‘F9’ Actor John Cena Apologizes to China in Chinese for Calling Taiwan a Country

John Cena, a star in the newest “Fast & Furious” movie, published a video apologizing in Chinese, hours after Chinese state-run media criticized him for calling Taiwan a country.

“I’m really, really sorry! You must understand that I love and respect China and Chinese people,” Cena said in Mandarin in a video posted on Chinese social media platform Weibo on May 25.

He said after being criticized, he was asked by many people to say sorry to the Chinese people using Mandarin, because “I made a mistake in one interview.”

“Taiwan is the first country [in the world] that will screen Fast & Furious 9 (F9),” Cena said on May 8 when he was interviewed by Taiwanese TVBS.

On May 24, the Chinese state-run tabloid Global Times posted a screenshot of the interview on Weibo and asserted that self-ruled Taiwan is a province of China.

Taiwan is a de facto independent country, with its own military, democratically-elected government, and constitution. But the Chinese regime claims the island as its own and has threatened to unify it by force in recent years, also utilizing psychological warfare tactics.

“China’s threats to invade Taiwan greatly undermine security across the Indo-Pacific region,” Rep. Ken Buck (R-Colo.) told The Epoch Times in reaction to Cena’s apology. “Americans should recognize Taiwan’s autonomy instead of bowing to a country that has blatant disregard for international law and order.”

Epoch Times Photo
(L-R) Sung Kang, Vin Diesel, Ludacris, John Cena, and Tyrese Gibson speak onstage during Universal Pictures Presents The Road To F9 Concert and Trailer Drop in Miami on Jan. 31, 2020. (Kevin Winter/Getty Images for Universal Pictures )


Cena offered an apology on May 25, but didn’t mention Taiwan or discuss the details of his “mistake.”

“I must say now that I did a lot of interviews for F9 … I’m very, very sorry for my mistake,” Cena said. “I must say now, [it’s] very, very, very, very, very important that I love and respect China and Chinese people.”

Cena repeated the same sentence twice without mentioning Taiwan.

Cena’s apology wasn’t approved by some of his Chinese fans, who asked him to say “Taiwan is part of China,” and commented that “you have to choose only one between the Chinese market and the Taiwan provincial market,” “I don’t accept your apology.”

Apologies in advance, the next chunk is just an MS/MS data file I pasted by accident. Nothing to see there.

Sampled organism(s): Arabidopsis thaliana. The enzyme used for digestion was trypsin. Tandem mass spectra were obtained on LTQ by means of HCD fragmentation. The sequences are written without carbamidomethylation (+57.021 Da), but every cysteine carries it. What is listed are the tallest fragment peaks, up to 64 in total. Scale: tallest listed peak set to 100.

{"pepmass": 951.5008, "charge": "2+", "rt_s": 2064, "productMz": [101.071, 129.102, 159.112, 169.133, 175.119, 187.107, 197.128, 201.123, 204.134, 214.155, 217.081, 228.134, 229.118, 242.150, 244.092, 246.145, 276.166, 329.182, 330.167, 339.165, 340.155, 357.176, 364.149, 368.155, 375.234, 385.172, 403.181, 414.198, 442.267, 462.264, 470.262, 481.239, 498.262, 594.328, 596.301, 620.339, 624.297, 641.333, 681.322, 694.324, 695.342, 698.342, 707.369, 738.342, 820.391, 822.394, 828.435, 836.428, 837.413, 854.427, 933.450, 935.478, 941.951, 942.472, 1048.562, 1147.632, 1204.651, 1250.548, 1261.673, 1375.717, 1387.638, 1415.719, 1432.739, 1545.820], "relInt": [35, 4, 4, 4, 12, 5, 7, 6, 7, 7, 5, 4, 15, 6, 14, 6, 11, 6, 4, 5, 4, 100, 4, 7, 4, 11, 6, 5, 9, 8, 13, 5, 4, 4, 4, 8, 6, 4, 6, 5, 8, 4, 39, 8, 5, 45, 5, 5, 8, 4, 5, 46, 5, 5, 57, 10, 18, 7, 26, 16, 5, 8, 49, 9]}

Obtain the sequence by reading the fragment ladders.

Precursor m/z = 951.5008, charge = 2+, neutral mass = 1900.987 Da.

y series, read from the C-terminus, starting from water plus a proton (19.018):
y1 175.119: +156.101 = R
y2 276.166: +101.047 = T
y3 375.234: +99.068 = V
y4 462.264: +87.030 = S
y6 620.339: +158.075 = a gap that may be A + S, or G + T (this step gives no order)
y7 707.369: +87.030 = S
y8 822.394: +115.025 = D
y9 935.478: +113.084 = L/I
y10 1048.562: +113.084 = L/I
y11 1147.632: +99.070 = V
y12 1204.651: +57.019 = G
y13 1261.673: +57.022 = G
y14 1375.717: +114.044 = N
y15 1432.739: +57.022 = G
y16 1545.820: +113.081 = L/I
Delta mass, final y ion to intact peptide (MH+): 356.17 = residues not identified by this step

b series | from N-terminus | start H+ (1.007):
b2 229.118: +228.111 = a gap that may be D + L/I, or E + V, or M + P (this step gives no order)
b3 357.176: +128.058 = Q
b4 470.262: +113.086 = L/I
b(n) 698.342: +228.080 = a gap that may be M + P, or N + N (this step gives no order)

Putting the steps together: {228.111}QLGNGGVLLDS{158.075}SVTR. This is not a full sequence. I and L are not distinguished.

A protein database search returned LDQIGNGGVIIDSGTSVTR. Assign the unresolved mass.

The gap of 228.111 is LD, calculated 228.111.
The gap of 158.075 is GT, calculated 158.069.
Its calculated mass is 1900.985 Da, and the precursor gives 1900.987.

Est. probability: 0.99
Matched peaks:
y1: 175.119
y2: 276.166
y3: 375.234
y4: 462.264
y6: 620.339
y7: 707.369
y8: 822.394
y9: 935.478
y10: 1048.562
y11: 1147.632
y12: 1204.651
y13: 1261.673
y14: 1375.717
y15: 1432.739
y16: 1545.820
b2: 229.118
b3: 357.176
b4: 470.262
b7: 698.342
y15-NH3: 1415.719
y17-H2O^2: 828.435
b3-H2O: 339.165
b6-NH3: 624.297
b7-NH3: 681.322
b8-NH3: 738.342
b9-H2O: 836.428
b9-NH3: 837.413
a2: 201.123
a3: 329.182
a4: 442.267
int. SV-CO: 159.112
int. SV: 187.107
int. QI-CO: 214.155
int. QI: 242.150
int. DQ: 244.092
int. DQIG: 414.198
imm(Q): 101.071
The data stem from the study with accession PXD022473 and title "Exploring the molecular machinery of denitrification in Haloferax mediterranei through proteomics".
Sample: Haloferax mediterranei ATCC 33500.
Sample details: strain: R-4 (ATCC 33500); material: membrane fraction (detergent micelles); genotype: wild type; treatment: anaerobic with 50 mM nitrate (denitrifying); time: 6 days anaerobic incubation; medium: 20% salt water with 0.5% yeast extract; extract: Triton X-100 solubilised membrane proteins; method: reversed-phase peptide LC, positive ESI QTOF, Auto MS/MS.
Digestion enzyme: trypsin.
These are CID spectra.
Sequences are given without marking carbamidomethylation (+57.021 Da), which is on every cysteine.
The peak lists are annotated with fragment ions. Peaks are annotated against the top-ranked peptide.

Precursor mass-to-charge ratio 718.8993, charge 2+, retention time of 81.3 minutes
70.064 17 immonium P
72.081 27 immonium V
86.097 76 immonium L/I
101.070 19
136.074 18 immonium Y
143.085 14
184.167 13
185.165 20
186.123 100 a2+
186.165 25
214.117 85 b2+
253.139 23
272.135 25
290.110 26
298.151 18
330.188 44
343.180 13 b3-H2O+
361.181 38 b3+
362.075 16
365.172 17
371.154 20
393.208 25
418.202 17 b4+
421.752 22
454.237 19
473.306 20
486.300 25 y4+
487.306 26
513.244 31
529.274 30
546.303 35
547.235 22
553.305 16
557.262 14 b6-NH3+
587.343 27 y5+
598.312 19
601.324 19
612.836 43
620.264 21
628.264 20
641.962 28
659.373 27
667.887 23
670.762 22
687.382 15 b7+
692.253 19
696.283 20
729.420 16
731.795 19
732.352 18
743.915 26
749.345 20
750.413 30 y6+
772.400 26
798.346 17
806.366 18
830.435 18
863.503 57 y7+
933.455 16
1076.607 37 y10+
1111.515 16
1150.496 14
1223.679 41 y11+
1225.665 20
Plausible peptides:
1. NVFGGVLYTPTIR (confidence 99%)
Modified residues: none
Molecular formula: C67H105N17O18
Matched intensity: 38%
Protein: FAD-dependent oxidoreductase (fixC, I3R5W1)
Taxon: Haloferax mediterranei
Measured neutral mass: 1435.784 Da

The latest “Fast & Furious” movie premiered in China on May 21 and earned $59.1 million on its opening day, with nearly $136 million over the weekend.

The movie was planned to release in Taiwan—where the movie’s director Justin Lin was born—on May 19, but was canceled due to the COVID-19 pandemic, according to Taiwanese media.

However, Vin Diesel, another F9 star actor, told another story.

Diesel told Chinese fans in English at the F9 China press conference on May 18: “Early this year, we asked our studio to do something that they have never done before. We asked the studio to open Fast & Furious 9 in China first … That is our way to say ‘Thank You, China’ for always being a part of the family.”

Epoch Times Photo
Vin Diesel attends the premiere of Sony Pictures’ “Bloodshot” in Los Angeles on March 10, 2020. (Jon Kopaloff/Getty Images)

Hollywood in China

China has the world’s largest movie market, but it isn’t open to all movies. Any movie that wants to be released in China must pass strict censorship rules from the communist regime.

The rules require the movie’s story, footage, music, actors, and directors not to oppose the CCP’s propaganda system.

The best picture winner of the 93rd Academy Awards, Nomadland, was censored in China because the movie’s Chinese-born director Chloé Zhao told Filmmaker magazine in 2013 that her home country was “a place where there are lies everywhere” when she was growing up.

Hollywood film producer Chris Fenton wrote in his book “Feeding the Dragon: Inside the Trillion Dollar Dilemma Facing Hollywood, the NBA, & American Business” that the end of the 2013 movie World War Z included scenes that promote communist China out of concern the movie wouldn’t pass the Chinese regime’s censorship rules.

But despite Fenton’s expectation, World War Z wasn’t allowed to be released in China even after the distributor Paramount removed all China-related clips. It may be because the original story that the movie is based on is a 2006 zombie novel where a plague from China causes a global pandemic.

Pen America published a report in August 2020 titled “Made in Hollywood, Censored in Beijing.” James Tager, the lead author, wrote: “The influence of Chinese [regime’s] censorship has seeped into the U.S. filmmaking industry, imposing a threat to the kinds of films that can be made and the stories that can be told.”

Eva Fu contributed to this report.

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Nicole Hao
Author: Nicole Hao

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